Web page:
Elder Abuse: Vulnerable Seniors
July 23, 2009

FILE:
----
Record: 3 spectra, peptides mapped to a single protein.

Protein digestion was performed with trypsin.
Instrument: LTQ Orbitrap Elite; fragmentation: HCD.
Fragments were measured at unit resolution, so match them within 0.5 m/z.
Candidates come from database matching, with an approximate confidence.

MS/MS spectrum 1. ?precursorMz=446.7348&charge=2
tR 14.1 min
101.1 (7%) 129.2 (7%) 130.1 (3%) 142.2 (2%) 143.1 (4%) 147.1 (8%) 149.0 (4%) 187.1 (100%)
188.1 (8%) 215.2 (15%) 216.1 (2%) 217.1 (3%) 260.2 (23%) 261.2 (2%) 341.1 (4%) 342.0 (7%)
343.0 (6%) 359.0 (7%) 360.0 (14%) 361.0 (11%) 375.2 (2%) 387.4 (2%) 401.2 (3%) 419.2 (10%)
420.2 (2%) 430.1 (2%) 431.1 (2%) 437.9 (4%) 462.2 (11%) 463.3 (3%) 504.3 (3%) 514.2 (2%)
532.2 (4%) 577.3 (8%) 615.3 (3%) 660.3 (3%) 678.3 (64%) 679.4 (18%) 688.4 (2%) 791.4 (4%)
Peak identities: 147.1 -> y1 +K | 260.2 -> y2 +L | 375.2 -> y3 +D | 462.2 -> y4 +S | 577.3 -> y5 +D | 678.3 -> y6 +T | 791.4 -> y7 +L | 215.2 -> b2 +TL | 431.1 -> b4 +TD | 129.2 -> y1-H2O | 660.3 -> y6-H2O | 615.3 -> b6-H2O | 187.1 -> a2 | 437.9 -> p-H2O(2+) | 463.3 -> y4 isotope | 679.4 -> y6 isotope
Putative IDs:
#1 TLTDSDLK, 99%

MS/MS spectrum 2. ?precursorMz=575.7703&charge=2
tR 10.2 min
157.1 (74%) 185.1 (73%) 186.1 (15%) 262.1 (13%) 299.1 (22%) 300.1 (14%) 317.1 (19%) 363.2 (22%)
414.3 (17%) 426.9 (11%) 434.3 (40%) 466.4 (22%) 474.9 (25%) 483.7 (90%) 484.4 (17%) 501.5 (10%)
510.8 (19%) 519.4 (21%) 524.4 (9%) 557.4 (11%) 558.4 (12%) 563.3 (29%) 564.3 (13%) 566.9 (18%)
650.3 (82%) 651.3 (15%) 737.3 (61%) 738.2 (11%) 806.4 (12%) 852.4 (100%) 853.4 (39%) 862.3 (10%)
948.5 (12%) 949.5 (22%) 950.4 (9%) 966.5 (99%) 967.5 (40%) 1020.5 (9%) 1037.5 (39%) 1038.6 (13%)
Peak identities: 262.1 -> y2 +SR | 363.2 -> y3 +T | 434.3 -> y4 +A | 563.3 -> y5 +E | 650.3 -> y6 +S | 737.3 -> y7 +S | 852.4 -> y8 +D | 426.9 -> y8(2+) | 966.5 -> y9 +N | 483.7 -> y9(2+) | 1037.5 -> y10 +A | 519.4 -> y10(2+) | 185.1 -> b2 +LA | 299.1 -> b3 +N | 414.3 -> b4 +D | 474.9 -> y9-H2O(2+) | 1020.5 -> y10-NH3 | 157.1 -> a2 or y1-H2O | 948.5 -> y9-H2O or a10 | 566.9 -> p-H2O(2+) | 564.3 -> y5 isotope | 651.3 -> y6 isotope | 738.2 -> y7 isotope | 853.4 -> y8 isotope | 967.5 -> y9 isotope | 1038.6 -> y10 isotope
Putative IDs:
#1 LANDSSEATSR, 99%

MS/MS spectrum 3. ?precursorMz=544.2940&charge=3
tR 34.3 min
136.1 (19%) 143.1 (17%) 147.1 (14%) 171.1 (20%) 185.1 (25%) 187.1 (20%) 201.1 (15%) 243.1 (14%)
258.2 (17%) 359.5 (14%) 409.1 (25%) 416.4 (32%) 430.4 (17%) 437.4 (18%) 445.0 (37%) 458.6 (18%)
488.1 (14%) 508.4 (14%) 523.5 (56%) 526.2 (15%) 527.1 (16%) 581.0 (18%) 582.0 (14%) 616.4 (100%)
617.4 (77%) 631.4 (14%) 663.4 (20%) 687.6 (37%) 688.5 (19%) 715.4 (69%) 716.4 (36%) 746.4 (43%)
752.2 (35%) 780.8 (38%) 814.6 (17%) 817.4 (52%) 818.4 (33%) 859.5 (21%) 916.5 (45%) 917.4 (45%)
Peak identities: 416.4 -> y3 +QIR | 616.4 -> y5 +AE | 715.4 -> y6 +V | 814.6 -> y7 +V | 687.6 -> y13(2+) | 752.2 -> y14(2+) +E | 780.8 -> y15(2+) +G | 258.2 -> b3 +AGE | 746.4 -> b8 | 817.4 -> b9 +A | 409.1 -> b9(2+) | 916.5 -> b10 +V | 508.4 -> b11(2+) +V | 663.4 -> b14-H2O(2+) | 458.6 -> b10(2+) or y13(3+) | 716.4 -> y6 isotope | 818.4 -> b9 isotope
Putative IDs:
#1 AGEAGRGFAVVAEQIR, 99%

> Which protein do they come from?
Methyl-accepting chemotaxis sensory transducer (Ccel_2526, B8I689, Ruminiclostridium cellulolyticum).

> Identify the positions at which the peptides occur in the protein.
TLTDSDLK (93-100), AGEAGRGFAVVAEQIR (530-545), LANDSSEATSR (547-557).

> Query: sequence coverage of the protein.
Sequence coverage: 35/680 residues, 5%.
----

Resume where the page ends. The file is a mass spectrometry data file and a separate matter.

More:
Can society confidently feel the elderly are properly nurtured in their most vulnerable stage of life? Today seniors who can no longer care for themselves are forced into unfavorable decisions to completely rely on others. When an elderly citizen is entirely reliant on a caregiver, an assisted living home, or a relative, the likeliness of abuse increases drastically. Consequently, “it is estimated that for every one case of elder abuse, neglect, exploitation, or self-neglect reported to authorities, about five more go unreported” (National Center on Elder Abuse). Elder abuse refers to a deliberate or negligent act against a vulnerable senior by any person that causes harm or risk of harm. There are several types of elder abuse including physical abuse, emotional abuse, sexual abuse, exploitation, neglect and abandonment. Unfortunately most incidences of elder abuse go unnoticed for fear of punishment, lack of knowledge concerning proper treatment, or delayed investigations into allegations. Elder abuse is a severe problem that society must be knowledgeable about to recognize and prevent.